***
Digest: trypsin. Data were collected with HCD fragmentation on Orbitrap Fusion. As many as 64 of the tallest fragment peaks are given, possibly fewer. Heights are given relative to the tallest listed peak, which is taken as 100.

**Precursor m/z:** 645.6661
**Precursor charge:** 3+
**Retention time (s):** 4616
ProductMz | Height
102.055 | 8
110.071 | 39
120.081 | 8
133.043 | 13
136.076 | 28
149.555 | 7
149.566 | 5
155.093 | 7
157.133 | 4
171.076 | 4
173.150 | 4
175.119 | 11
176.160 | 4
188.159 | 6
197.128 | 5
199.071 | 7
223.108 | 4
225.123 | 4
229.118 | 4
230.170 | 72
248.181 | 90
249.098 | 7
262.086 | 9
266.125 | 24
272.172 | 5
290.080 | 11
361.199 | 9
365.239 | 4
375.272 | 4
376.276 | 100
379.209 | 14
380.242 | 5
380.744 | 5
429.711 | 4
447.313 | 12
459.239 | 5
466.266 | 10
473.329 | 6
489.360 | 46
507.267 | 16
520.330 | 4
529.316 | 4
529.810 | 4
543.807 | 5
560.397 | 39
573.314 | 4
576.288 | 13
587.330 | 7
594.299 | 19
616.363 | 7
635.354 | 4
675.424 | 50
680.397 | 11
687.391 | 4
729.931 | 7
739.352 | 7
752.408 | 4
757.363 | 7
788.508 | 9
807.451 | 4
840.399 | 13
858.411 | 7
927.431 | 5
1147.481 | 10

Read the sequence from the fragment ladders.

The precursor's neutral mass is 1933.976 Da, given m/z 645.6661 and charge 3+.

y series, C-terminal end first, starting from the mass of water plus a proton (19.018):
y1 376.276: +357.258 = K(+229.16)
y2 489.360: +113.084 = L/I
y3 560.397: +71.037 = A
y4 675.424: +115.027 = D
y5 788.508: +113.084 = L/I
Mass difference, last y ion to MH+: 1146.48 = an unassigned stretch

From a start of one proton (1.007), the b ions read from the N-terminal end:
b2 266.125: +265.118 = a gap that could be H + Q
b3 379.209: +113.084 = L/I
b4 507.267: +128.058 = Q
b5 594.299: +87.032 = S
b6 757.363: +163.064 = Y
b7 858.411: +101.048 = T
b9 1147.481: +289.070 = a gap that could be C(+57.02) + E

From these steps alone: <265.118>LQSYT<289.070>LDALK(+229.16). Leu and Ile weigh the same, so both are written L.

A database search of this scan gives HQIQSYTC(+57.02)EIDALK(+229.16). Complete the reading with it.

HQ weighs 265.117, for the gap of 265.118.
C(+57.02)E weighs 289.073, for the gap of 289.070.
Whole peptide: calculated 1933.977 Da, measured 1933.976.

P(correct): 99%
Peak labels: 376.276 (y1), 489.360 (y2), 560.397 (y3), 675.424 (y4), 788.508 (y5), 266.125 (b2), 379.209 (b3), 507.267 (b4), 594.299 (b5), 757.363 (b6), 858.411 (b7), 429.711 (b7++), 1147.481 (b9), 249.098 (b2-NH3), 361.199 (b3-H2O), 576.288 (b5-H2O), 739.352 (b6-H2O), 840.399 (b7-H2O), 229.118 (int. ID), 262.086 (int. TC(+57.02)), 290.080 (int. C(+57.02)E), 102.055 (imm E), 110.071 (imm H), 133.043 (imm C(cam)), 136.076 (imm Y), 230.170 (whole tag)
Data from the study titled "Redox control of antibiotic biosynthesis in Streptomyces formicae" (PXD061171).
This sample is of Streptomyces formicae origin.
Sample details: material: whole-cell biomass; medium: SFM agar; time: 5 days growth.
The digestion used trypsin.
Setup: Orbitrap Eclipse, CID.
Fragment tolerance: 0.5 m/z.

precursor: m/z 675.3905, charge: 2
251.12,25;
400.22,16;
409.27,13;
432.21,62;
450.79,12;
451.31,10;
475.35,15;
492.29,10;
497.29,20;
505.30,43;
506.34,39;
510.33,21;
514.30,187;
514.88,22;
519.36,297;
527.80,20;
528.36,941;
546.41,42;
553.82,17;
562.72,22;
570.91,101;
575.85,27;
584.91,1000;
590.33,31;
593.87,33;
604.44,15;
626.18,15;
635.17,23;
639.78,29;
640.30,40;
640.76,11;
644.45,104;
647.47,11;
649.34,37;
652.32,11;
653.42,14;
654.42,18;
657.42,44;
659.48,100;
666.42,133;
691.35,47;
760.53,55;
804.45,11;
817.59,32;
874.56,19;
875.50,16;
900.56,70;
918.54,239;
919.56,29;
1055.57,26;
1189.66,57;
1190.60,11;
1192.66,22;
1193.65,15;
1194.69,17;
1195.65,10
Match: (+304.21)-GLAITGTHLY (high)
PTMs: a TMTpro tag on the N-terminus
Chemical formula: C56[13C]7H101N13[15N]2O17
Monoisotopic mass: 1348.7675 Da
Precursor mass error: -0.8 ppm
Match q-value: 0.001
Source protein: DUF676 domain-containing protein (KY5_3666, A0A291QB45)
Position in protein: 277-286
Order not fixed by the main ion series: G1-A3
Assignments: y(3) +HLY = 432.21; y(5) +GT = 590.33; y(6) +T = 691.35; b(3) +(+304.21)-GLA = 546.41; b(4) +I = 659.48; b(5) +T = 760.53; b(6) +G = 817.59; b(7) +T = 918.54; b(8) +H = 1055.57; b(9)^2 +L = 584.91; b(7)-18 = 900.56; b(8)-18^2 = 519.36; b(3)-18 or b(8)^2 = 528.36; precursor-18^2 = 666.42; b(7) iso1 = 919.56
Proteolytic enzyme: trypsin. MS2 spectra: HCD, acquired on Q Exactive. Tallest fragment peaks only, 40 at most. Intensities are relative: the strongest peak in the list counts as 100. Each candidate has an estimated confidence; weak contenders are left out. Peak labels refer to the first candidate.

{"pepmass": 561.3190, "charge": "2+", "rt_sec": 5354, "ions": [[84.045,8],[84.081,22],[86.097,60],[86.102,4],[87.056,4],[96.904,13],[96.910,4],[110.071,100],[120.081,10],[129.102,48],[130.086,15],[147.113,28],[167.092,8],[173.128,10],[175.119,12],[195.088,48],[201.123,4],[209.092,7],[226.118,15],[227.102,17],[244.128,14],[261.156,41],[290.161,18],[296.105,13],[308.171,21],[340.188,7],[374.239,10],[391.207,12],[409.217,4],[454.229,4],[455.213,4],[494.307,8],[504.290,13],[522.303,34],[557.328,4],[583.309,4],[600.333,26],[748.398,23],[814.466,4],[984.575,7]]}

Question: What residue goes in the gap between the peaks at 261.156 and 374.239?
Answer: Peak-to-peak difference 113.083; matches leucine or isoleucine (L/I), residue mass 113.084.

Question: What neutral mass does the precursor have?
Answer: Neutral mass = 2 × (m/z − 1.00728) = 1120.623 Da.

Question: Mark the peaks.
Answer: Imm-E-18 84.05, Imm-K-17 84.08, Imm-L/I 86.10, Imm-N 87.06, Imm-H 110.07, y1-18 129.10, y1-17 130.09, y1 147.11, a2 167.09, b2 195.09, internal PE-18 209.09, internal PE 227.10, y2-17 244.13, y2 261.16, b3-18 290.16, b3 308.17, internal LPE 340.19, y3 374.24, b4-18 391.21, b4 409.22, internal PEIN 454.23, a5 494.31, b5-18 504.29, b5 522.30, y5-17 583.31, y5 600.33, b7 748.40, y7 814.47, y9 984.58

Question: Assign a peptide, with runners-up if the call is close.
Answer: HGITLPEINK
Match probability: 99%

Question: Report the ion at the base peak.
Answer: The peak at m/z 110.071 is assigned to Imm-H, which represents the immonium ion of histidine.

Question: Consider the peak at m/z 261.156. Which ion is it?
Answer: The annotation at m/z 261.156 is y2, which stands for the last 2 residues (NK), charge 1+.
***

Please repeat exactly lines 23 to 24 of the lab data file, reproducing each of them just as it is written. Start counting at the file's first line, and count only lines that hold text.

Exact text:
225.123 | 4
229.118 | 4